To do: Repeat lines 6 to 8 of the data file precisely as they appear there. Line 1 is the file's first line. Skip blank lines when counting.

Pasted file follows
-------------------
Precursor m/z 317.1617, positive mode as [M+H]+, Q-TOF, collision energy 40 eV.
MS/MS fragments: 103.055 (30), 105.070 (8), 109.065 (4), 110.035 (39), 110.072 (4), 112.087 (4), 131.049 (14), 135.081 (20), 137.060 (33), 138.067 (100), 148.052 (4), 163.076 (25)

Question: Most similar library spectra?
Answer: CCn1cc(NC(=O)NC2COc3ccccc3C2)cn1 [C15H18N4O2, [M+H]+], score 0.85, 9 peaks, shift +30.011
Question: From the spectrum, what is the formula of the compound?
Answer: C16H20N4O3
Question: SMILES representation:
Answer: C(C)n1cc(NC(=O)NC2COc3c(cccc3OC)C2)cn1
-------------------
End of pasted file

Answer: C16H20N4O3
Question: SMILES representation:
Answer: C(C)n1cc(NC(=O)NC2COc3c(cccc3OC)C2)cn1